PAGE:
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Branch Retinal Vein Occlusion (BRVO)


Other names:

Central retinal vein occlusion, CRVO.

What is a retinal vein occlusion?

A retinal vein occlusion is a blockage of the blood supply from the retina, the light-sensitive tissue in the back of the eye, leading to sudden complete or partial loss of vision. This is typically caused by a tiny embolus (blood clot or fatty deposit) in the blood stream.

macular hole

 

What causes retinal vein occlusion?

Retinal veins can become blocked by a blood clot. Retinal vein occlusion can also occur when the retinal arteries put pressue on the retinal vein, resulting in ischemia (lack of oxygen), edema (swelling) and glaucoma. The vein may rupture (tear), spilling blood and fluid into the vitreous, blurring and clouding vision over a few hours. Blockage of a retinal artery is an emergency, like retinal detachment. Without a blood supply, the rod and cone cells of the retina will die.

Retinal vein occlusion is usually caused by conditions such as:

Who is at risk for retinal vein occlusion?

Retinal vein occlusion more often affects older people. Risk factors include hypertension, hypercholesterolemia, diabeties, atherosclerosis, or history of stroke or transient ischemic attack (TIA).

What are the symptoms of retinal vein occlusion?

Sudden, painless, loss of vision, in all or part of the eye. Call your eye care professional if you experience these symptoms.

What tests are performed to diagnose retinal vein occlusion?

Some of the tests to evaluate the retina may include:

dilated exam

Dilated Eye Exam - Drops are placed in your eyes to widen (dilate) the pupils. This allows the eye care professional to see more of the inside of your eyes to check for signs of the disease. Your eye care professional uses a special magnifying lens to examine your retina for signs of damage.


Fluorescein angiography - Performed to evaluate the blood vessels in your eyes for retinal disease. This requires a small injection of vegetable dye into a vein in your arm. Serial photos are taken of your retina through a dilated pupil.


eye pressure

Tonometry - An instrument measures the pressure inside the eye. Numbing drops may be applied to your eye for this test.


Retinal Photography - High resolution images of the retina are taken, to help document changes in the retina.


Slit Lamp Exam - A microscope is used for examining the eye; allowing for the cornea, lens and otherwise clear fluids and membranes to be seen in layer-by-layer detail.


What can I do to prevent retinal vein occlusion?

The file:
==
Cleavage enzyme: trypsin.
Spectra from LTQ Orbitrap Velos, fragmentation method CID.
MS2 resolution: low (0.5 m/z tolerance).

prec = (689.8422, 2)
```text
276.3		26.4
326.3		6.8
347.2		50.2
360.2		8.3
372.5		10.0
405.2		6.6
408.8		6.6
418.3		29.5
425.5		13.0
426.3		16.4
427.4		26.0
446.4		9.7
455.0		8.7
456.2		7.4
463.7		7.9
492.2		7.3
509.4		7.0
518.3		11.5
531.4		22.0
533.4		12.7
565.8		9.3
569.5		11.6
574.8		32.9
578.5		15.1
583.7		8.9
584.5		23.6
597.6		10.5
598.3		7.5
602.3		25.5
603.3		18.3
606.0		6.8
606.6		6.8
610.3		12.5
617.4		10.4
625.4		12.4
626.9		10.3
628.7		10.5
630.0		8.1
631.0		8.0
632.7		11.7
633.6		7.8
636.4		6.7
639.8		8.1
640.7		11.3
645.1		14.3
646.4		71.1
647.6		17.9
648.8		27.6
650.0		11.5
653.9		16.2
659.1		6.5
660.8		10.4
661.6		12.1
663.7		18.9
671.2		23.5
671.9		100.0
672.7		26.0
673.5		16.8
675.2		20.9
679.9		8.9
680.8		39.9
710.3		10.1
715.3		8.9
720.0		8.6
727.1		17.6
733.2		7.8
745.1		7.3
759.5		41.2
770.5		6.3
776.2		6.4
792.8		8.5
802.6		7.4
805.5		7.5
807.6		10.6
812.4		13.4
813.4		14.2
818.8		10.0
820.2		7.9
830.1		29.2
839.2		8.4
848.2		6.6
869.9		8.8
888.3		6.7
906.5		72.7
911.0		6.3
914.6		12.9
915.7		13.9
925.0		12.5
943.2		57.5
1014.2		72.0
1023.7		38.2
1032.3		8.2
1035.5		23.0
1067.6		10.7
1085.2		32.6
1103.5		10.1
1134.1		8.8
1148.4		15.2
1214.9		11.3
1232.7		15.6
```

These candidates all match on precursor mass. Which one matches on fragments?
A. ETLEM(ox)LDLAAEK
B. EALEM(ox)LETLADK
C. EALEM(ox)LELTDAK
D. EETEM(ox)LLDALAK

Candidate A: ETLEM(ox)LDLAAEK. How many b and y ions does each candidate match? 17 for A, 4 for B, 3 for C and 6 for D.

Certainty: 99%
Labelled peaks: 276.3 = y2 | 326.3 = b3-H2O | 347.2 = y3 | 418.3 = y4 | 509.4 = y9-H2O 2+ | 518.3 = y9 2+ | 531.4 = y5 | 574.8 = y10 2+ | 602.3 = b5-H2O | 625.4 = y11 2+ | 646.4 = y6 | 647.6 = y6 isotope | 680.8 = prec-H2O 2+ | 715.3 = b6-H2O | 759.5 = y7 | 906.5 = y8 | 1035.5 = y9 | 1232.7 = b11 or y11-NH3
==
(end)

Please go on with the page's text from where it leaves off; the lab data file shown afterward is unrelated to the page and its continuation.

Measures used to prevent other blood vessel (vascular) diseases, such as coronary artery disease, may decrease the risk of retinal artery occlusion. These include:

What is the treatment for retinal vein occlusion?

The outcome varies. In the early stages, usually no treatment is needed at all. However, sometimes laser surgery may be beneficial if there are new leaking blood vessels or leaking fluid. This is an in-office procedure, usually causing no pain. You can return to normal activities right away. Many patients with branch retinal vein occlusions often regain their site. Recovery from a central vein occlusion is much less likely, since it affects the macula.

Please call the office if you notice a noticeable decline in vision, any new floaters, any pressure or pain in your eye.

Research

Clinical trials are now underway to determine whether drugs that stop the growth of abnormal blood vessels (anti-VEGF drugs) might help treat retinal vein occlusion.

References

Wu L, Arevalo JF, Roca JA, Maia M, Berrocal MH, Rodrigues FJ, et al. Pan-American Collaborative Retina Study Group (PACORES). Comparison of two doses of intravitreal bevacizumab (Avastin) for treatment of macular edema secondary to branch retinal vein occlusion: results from the Pan-American Collaborative Retina Study Group at 6 months of follow-up. Retina 2008;28:212-219.

Kreutzer TC, Alge CS, Wolf AH, Kook D, Burger J, Strauss R, et al. Intravitreal bevacizumab for the treatment of macular edema secondary to branch retinal vein occlusion. Br J Ophthalmol 2008;92:351-355.

Disclaimer: The information contained in this website does not substitute for the advice of a qualified eye care professional and is not intended to constitute medical advice.